The Lin Siblings

Hudson Lin and Ava Lin excel in squash


Photo credit: Hudson Lin

Hudson Lin and Ava Lin ready for squash practice.

The screech of sneakers on a hardwood floor and the echo of balls bouncing off of the walls are not uncommon sounds to hear within Parker’s gymnasiums. But, for two Parker siblings in particular, these same sounds mark a place in which they have found incredible success and recognition: the squash court.

Senior Hudson Lin and sophomore Ava Lin have had many achievements in the world of youth squash. This past April, H. Lin received the Spence Trophy from the Spirit of St. Louis Squash Foundation, crowning him the best junior squash player in the Midwest. Within the past year, A. Lin has been named the junior champion of various tournaments, came in fifth place at Nationals, and was named the mixed doubles national champion. Additionally, A. Lin captained Team USA for her age group against Team Canada in 2022. 

Next fall, H. Lin will attend Williams College as a squash commit. He began to contact various schools at the start of his junior year and visited a few campuses, including that of Williams College. Upon submitting his application, H. Lin was pretty confident about his chances of acceptance. “I knew, from what my coach told me, that I would get into the school,” he said.

Earlier this year, H. Lin founded the first-ever Parker Squash Club. Next year, the club will be led by A. Lin and sophomore JP Lazarre. H. Lin hopes to see the Parker Squash Club grow to include students of different grades all throughout the school. “In the coming years, you will see Chicago grow to become a powerhouse on the U.S. junior squash circuit, and I know that Parker students can be a part of this,” H. Lin said.

Before squash, the siblings got their racketsport start playing tennis. However, their father realized that the kids in the tournaments were making their own calls about the score and were refereeing their own matches, allowing for unfair plays and cheating. He pulled H. Lin out of the sport, and he started playing squash instead. Shortly after, Ava began to play squash as well, starting at age 6. 

Athletics Director John Flanigan of the University Club of Chicago coached both H. Lin and A. Lin when they first started playing squash. Right off the bat, they exhibited what Flanigan refers to as “coachable qualities,” such as showing joy during practices and the ability to apply instructions given to them, as well as understanding that it takes time to improve. “That’s not easy. There were sometimes tears and frustrations for them along the way,” Flanigan said. “Those tears along with the joy in playing shows passion.”

Currently, H. Lin and A. Lin practice squash at the University Club of Chicago. During the squash season, which goes from September to March, A. Lin practices for an average of 10 hours per week.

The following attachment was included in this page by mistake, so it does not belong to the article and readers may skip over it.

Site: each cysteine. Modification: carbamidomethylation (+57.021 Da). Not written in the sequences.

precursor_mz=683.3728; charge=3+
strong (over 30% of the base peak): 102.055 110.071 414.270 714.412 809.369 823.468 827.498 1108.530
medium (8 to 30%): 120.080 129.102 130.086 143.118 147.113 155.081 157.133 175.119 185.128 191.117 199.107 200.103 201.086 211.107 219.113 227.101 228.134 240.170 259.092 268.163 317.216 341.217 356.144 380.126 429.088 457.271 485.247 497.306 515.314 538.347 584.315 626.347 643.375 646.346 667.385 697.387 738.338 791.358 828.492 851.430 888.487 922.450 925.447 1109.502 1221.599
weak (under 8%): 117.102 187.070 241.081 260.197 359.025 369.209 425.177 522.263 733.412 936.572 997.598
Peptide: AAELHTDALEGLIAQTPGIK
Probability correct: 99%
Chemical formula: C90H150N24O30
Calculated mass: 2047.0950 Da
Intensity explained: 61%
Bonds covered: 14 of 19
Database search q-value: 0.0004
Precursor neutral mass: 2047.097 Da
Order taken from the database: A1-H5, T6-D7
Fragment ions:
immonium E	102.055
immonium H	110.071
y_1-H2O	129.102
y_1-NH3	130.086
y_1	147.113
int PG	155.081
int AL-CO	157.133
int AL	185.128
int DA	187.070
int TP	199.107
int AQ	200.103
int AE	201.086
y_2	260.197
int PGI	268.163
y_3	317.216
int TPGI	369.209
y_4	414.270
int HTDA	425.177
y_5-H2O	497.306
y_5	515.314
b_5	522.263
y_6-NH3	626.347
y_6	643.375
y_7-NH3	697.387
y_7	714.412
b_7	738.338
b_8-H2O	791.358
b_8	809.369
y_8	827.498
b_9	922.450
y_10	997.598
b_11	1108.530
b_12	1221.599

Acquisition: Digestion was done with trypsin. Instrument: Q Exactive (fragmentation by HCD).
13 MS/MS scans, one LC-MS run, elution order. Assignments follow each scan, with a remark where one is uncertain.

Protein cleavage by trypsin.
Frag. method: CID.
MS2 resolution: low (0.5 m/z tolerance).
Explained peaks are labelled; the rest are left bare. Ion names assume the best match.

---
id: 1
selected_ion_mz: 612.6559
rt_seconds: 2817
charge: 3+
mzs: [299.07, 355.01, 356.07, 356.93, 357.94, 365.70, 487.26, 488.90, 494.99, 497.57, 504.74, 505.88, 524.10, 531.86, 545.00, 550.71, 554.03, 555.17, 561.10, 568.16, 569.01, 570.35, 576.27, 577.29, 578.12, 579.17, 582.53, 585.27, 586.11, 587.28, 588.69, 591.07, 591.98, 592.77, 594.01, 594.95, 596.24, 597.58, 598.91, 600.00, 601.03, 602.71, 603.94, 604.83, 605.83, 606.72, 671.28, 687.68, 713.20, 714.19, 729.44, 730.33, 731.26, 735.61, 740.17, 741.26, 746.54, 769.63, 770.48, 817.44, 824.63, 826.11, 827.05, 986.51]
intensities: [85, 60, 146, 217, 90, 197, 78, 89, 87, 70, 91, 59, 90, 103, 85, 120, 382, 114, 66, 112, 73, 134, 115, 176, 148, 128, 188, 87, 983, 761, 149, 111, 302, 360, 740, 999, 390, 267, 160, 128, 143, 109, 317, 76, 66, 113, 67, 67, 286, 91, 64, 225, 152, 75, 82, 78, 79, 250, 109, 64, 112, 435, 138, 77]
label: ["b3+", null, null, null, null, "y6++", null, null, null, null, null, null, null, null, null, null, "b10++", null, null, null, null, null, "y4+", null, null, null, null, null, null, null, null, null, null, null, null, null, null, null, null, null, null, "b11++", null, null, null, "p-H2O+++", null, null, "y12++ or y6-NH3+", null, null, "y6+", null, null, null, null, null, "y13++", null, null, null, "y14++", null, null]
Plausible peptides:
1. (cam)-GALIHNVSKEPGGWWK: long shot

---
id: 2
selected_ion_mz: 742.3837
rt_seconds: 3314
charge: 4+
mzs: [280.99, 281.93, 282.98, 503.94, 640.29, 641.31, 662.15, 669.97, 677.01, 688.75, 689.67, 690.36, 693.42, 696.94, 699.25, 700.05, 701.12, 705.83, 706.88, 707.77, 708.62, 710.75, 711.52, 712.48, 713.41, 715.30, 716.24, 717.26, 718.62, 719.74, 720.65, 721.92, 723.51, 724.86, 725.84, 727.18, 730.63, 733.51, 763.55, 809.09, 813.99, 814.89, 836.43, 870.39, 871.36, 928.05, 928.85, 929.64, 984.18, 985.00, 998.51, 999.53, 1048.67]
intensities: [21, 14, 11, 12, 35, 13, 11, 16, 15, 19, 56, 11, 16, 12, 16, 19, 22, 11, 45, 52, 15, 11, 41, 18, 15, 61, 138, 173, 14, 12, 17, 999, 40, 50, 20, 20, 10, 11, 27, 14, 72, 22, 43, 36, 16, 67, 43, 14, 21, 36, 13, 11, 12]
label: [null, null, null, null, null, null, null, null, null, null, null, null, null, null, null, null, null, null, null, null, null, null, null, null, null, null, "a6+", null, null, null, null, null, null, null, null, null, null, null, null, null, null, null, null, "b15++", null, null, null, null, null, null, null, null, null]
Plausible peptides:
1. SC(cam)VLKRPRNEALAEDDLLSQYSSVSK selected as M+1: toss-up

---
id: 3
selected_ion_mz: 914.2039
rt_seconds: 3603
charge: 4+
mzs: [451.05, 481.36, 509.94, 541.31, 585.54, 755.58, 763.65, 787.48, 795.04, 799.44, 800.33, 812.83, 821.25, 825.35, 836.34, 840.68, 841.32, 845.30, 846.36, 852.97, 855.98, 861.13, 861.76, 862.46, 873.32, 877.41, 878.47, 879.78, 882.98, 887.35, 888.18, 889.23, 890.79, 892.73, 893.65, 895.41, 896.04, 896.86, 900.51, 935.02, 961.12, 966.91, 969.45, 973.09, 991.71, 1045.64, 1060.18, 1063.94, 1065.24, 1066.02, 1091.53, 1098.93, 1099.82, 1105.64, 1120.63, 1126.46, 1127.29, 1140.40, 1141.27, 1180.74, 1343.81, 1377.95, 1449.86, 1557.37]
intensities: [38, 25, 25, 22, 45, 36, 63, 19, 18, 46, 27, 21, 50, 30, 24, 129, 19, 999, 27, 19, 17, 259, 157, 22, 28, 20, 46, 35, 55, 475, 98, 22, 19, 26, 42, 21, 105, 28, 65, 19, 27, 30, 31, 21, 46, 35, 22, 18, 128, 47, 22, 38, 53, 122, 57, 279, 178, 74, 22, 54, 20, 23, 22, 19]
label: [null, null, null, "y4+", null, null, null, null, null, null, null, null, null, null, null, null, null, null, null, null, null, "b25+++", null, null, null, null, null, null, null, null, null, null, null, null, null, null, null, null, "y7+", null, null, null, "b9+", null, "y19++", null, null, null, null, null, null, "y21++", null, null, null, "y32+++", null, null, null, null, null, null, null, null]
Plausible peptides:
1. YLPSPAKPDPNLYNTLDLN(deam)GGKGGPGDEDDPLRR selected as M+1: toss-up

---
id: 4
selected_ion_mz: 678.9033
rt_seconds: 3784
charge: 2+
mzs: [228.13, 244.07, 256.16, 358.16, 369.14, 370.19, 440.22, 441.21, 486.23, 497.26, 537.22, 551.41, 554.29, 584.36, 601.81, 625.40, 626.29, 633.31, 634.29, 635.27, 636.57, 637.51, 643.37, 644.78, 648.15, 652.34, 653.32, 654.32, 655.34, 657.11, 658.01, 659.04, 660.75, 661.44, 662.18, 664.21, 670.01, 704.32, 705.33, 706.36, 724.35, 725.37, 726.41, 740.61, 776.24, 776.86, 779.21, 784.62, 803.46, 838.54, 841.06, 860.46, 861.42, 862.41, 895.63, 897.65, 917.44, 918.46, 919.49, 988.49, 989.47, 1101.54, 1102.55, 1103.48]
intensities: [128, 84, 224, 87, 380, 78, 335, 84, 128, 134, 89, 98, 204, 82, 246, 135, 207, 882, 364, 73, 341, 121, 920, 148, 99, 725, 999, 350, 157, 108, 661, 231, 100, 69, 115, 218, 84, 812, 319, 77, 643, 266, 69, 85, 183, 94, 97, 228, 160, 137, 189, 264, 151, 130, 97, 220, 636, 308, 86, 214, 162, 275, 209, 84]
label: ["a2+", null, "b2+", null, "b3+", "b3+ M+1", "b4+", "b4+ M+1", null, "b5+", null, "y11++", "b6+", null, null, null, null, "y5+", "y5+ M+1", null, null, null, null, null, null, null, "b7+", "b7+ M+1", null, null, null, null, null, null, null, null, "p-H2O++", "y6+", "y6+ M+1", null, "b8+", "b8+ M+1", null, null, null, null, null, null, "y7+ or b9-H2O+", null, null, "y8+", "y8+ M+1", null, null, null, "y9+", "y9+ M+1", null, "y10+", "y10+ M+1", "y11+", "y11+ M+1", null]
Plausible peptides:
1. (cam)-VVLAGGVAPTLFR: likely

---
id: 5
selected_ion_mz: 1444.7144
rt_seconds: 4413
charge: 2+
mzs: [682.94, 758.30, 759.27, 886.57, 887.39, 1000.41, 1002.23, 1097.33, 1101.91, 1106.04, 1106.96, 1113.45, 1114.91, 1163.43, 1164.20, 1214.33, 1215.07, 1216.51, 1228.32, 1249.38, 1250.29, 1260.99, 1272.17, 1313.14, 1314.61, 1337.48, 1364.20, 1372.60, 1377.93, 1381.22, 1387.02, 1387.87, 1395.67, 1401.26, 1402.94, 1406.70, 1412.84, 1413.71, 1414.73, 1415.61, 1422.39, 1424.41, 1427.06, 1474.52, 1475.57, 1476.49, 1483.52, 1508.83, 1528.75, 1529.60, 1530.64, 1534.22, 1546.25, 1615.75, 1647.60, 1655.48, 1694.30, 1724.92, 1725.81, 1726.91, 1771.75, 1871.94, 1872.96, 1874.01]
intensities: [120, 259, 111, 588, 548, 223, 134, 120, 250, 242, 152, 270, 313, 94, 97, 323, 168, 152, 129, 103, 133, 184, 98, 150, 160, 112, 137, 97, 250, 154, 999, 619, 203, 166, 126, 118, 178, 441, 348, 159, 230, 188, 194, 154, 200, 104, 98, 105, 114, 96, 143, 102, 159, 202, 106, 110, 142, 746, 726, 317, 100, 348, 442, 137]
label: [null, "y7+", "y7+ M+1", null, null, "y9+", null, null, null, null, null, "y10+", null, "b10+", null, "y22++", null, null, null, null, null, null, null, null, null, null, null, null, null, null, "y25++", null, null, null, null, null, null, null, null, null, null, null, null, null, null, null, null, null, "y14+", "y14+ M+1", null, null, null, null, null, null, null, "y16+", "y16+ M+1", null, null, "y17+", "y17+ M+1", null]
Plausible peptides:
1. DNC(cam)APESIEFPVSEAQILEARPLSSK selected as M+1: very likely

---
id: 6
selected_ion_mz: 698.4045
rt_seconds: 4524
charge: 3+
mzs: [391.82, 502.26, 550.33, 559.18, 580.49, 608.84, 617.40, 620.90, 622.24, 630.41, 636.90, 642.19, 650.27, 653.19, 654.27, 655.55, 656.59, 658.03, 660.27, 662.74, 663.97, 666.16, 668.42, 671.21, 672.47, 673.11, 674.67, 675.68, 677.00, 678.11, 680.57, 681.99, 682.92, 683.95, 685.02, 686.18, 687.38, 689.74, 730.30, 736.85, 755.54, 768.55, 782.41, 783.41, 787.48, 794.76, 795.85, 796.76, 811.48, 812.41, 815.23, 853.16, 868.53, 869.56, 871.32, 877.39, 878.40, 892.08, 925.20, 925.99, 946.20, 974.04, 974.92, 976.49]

Due to the lack of junior squash players, H. Lin is A. Lin’s primary training partner. However, H. Lin and A. Lin are a part of a small group of junior squash players who often train with each other. This group is close-knit, as they have group car rides and get team lunches together. “It’s a lot of fun, and I think it makes me look forward to training,” A. Lin said.

However, balancing the sport with other extracurriculars comes with challenges. On top of playing squash, A. Lin plays two instruments, two Parker sports, and paints. She noted that with all of these activities, her time can be “kind of hard to manage.”

H. Lin and A. Lin both agree that in the world of squash, it is important to move forward and remain focused after successes and missteps alike. “You have to stay calm. Like if you win one match, you can’t get too confident. If you lose one, you have to shake it off before your next match,” A. Lin said. Flanigan reflects a similar sentiment. “Athletes can’t control whether they win or lose a match. If they could, they’d never lose. What they can control is their emotions, but that’s often the hardest thing to control,” he said.

Looking towards the future, Flanigan sees both H. Lin and A. Lin going very far within the world of squash. “I believe that Hudson will continue to excel and see his game go up to an even higher level over the upcoming years,” Flanigan said. And as for A. Lin, Flanigan acknowledges that she has had numerous accomplishments and national recognition, although she may underestimate her full potential as a squash player. “This level of play comes with pressure. I hope that Ava will realize that the most important thing is to be true to herself and enjoy the ride,” Flanigan said.